Laurin Herr’s update,
“Born and raised in New Jersey, I began my martial arts training in 1971 at Cornell University by taking up Judo to fulfill my compulsory physical education requirements for graduation. After a few months learning Judo basics, a visiting Japanese graduate student started to lead a small informal Aikido class in a corner of the same mat room.
From the first moment I saw Aikido, I found beauty in the fluid blending movements. I was impressed by the effortlessly powerful throws that sent people flying only to have them roll back up to their feet for more. And I was attracted to its non-violent, non-competitive philosophy. My first instructor at Cornell, Katsuhide Kusahara, 4th dan, made Aikido look elegant and easy, but I felt awkward and the techniques were difficult for me to perform. Rather than be discouraged, I was hooked, inspired to discover the heart of Aikido at its source, in Japan.
I began studying Japanese art and culture, history and politics. I managed to be get myself admitted to Cornell’s new full-year Asian language concentration (FALCON) program as a graduate student, plunging into intense Japanese language training for 14 months. By 1973 I was living in Tokyo. I entered Hombu Dojo as an unranked white belt, taking daily classes under Kisshomaru Ueshiba Doshu and senior Hombu instructors Kisaburo Osawa, Seigo Yamaguchi and Mitsugi Saotome. I received my Shodan at Hombu Dojo in 1976.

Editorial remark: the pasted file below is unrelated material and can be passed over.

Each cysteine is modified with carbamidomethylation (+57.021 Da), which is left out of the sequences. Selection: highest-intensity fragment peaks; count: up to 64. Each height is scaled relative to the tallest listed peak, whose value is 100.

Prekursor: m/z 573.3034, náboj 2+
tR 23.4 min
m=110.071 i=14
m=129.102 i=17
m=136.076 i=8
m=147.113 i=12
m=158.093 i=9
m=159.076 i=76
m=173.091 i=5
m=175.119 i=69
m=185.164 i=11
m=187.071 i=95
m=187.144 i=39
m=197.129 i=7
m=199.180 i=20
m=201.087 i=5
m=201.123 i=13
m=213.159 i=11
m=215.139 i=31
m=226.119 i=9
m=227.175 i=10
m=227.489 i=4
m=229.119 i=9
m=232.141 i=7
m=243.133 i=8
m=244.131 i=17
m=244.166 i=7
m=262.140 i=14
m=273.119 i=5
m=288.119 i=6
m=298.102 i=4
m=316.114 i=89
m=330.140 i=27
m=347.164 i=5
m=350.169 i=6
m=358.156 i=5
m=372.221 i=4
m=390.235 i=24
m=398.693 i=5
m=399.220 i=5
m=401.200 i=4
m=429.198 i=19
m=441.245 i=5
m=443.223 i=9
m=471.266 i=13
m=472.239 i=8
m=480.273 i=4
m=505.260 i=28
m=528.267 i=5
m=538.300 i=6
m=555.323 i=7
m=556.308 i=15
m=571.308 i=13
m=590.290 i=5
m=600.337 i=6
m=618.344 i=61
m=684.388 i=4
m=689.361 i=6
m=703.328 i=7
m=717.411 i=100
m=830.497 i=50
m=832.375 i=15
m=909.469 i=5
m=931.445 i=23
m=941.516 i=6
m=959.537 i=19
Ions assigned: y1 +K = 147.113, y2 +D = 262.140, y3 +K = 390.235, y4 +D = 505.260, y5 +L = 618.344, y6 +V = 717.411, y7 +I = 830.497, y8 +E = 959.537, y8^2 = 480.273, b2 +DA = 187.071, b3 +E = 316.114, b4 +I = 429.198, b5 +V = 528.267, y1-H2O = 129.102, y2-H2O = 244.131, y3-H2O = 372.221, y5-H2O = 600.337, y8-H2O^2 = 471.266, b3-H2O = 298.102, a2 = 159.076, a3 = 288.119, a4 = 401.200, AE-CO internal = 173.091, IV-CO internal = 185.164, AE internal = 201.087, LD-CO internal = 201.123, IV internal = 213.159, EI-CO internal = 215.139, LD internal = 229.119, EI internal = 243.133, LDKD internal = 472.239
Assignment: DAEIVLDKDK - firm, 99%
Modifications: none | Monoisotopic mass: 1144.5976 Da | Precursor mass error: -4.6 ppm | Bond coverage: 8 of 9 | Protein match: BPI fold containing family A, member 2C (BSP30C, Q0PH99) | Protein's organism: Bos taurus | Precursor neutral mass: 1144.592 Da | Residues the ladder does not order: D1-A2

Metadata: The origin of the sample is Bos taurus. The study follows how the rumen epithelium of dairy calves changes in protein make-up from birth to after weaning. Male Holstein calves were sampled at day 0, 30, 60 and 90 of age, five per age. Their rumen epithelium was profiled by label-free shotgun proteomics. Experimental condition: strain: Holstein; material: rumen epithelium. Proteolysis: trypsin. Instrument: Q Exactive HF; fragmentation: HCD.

On a trip back to the USA in early 1976, I happened to walk down Bond Street in New York City. Attracted by what seemed to be the thumping sounds of ukemi drifting out to the street, I stepped through a dark doorway to meet Terry Dobson and Ken Nisson, co-founders of the Bond Street Dojo, thereby starting another important thread of my Aikido practice that continued for years to come.
I returned to Tokyo to pursue my graduate studies in anthropology and international relations at Sophia University and my Aikido practice at Hombu Dojo. But in 1977, I decided to move to the small town of Shingu on the remote Kii Peninsula to immerse myself in Aikido more deeply by training full time under Hikitsuchi Michio, 10th dan, and senior instructors of the Kumano Juku Dojo, especially Motomichi Anno 7th dan and Motokazu Yanase 6th dan.